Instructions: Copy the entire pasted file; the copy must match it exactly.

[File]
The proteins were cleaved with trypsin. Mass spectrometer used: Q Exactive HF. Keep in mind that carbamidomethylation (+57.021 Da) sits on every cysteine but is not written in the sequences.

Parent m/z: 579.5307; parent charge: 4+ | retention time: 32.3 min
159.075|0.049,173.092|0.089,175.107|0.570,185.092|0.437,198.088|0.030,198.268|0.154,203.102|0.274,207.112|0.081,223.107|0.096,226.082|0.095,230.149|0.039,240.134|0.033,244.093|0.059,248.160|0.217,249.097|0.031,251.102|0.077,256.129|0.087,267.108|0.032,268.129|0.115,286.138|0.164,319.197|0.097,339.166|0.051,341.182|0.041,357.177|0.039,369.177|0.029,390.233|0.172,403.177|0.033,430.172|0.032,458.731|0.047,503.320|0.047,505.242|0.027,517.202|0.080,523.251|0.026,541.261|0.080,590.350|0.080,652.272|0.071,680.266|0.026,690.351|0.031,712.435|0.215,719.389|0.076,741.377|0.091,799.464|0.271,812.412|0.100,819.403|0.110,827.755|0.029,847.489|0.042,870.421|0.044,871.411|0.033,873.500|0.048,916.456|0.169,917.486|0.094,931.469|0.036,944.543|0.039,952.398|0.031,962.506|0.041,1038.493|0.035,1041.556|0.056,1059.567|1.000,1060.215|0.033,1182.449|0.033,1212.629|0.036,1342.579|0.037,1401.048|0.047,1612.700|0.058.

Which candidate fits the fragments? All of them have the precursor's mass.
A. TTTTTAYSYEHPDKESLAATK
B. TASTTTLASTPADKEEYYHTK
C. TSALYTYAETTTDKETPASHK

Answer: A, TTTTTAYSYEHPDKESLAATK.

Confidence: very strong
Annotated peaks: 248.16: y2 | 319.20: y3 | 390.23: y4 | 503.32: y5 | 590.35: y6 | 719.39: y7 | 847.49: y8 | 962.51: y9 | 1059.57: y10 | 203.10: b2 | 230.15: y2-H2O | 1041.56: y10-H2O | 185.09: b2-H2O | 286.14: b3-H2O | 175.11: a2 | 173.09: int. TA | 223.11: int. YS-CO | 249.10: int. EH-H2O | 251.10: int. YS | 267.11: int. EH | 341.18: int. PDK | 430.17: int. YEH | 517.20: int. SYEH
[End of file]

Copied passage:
The proteins were cleaved with trypsin. Mass spectrometer used: Q Exactive HF. Keep in mind that carbamidomethylation (+57.021 Da) sits on every cysteine but is not written in the sequences.

Parent m/z: 579.5307; parent charge: 4+ | retention time: 32.3 min
159.075|0.049,173.092|0.089,175.107|0.570,185.092|0.437,198.088|0.030,198.268|0.154,203.102|0.274,207.112|0.081,223.107|0.096,226.082|0.095,230.149|0.039,240.134|0.033,244.093|0.059,248.160|0.217,249.097|0.031,251.102|0.077,256.129|0.087,267.108|0.032,268.129|0.115,286.138|0.164,319.197|0.097,339.166|0.051,341.182|0.041,357.177|0.039,369.177|0.029,390.233|0.172,403.177|0.033,430.172|0.032,458.731|0.047,503.320|0.047,505.242|0.027,517.202|0.080,523.251|0.026,541.261|0.080,590.350|0.080,652.272|0.071,680.266|0.026,690.351|0.031,712.435|0.215,719.389|0.076,741.377|0.091,799.464|0.271,812.412|0.100,819.403|0.110,827.755|0.029,847.489|0.042,870.421|0.044,871.411|0.033,873.500|0.048,916.456|0.169,917.486|0.094,931.469|0.036,944.543|0.039,952.398|0.031,962.506|0.041,1038.493|0.035,1041.556|0.056,1059.567|1.000,1060.215|0.033,1182.449|0.033,1212.629|0.036,1342.579|0.037,1401.048|0.047,1612.700|0.058.

Which candidate fits the fragments? All of them have the precursor's mass.
A. TTTTTAYSYEHPDKESLAATK
B. TASTTTLASTPADKEEYYHTK
C. TSALYTYAETTTDKETPASHK

Answer: A, TTTTTAYSYEHPDKESLAATK.

Confidence: very strong
Annotated peaks: 248.16: y2 | 319.20: y3 | 390.23: y4 | 503.32: y5 | 590.35: y6 | 719.39: y7 | 847.49: y8 | 962.51: y9 | 1059.57: y10 | 203.10: b2 | 230.15: y2-H2O | 1041.56: y10-H2O | 185.09: b2-H2O | 286.14: b3-H2O | 175.11: a2 | 173.09: int. TA | 223.11: int. YS-CO | 249.10: int. EH-H2O | 251.10: int. YS | 267.11: int. EH | 341.18: int. PDK | 430.17: int. YEH | 517.20: int. SYEH